UCHastings Instagram

          Join #UCHastings and millions of others around the world as we celebrate ‪#‎GivingTuesday‬ today: Every donation made to UC Hastings, no matter the size, makes a big impact for our students! opportunity.uchastings.edu/givingtuesday
          Instagram Photo Likes wxhx, drysdalerobin, mcadenelson and 14 others like this.
          Tuesday, September 24, 2013

          "Why We Write" by Associate Dean for Research William S. Dodge

          The UC Hastings faculty is passionate about producing scholarship that is provocative, influential, and deeply engaged.
          Associate Dean for Research William S. Dodge

          "Why We Write" by Associate Dean for Research William S. Dodge

          Trashing legal scholarship has become something of a sport. Chief Justice Roberts complained recently that law reviews are filled with articles like "the influence of Immanuel Kant on evidentiary approaches in 18th-century Bulgaria." The reality is quite different. As illustrated in this issue, UC Hastings faculty write about things that matter, and their scholarship influences both courts and policymakers.

          At the heart of "engaged scholarship" is scholarship—careful, time-consuming research and analysis that explores a problem in greater depth than most lawyers, judges, and policymakers have time for. As Mary Kay Kane says, “We are members of the legal profession but we have the luxury of time to think. So we have an obligation to improve the law.”

          Our faculty’s influence on courts shows in our statistics on court citations. Just last Term, Justice Alito cited Rory Little’s article on the historical understanding of the Sixth Amendment to suggest that the Supreme Court should reconsider its position on proving sentencing factors. UC Hastings professors are also translating their research to have a direct impact on policymakers. The White House recently relied on Robin Feldman’s work on patent trolls in making recommendations to Congress, while Joan Williams’ theories of family-responsibilities discrimination have changed policy at the EEOC. Other faculty take a longer-term approach, akin to basic research in the sciences. Thus, at a time when the Supreme Court is adopting a colorblind theory of equal protection, Osagie Obasogie’s study of how blind people see race challenges the very possibility of colorblindness.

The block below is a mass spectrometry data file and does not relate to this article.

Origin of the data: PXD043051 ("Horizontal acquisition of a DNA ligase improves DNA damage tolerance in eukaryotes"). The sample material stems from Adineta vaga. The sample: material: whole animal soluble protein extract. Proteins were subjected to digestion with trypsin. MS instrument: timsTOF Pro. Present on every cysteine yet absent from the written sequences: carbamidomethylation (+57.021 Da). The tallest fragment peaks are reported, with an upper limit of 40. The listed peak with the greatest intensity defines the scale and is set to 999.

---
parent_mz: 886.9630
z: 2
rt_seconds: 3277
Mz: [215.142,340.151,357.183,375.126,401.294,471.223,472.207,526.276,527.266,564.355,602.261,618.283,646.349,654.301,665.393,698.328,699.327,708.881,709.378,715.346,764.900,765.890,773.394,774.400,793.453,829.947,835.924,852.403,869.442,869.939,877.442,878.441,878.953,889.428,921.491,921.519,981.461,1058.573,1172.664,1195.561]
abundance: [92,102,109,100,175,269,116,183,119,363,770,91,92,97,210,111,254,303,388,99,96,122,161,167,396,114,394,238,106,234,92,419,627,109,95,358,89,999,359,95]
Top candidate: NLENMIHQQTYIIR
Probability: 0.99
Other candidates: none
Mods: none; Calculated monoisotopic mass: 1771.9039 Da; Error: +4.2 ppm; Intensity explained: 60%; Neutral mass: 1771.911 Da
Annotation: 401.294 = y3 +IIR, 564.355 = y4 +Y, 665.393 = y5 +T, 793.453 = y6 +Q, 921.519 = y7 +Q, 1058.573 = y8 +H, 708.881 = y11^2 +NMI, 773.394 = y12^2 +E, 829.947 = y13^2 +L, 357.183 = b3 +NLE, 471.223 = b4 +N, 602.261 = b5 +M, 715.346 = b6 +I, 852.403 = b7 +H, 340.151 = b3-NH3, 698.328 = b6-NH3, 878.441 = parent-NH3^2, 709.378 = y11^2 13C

Finally, our faculty is bringing scholarship into the classroom. As UC Hastings Director Chip Robertson notes, research makes better teachers. Imagine the chance to take Scientific Evidence from David Faigman as the California Supreme Court adopts his positions on expert testimony, or Military Law from Beth Hillman while she advises the Pentagon. These are the opportunities UC Hastings students have today—and they are enriched by "engaged scholarship."

          Read More: UC Hastings Magazine, Fall 2013


          Go to News Archive

          Share this Story

          Share via Facebook
          Share via TwitterShare via EmailPrint Friendly Version

          Other Recent Stories/ RSS

          Monday, November 30, 2015

          Walter Moore ’92 is the Vanguard of Open Spaces

          As the president of Peninsula Open Space Trust, Moore has helped protect 75,000 acres of land in the Silicon Valley Area.
          Monday, November 30, 2015

          Maggie Goodrich ’04 Serves the Community as CIO of LAPD

          “A law degree gives you the foundation to do an unlimited number of things.”
          Monday, November 23, 2015

          UC Hastings Trial Team Wins ABA San Francisco Regional

          “There are teams that script themselves, with a speech they memorize word for word, and there are rare teams like ours, that don’t come with scripts.”
          Thursday, November 19, 2015

          Wu to Step Down as UC Hastings Chancellor and Dean

          Joint announcement from the UC Hastings Board of Directors and Chancellor and Dean Frank H. Wu
          Wednesday, November 18, 2015

          Manoj Viswanathan to Join UC Hastings Faculty

          Professor Viswanathan's research focuses on tax policy, economic development, and the regulation of tax-exempt organizations.
          Go to News Archive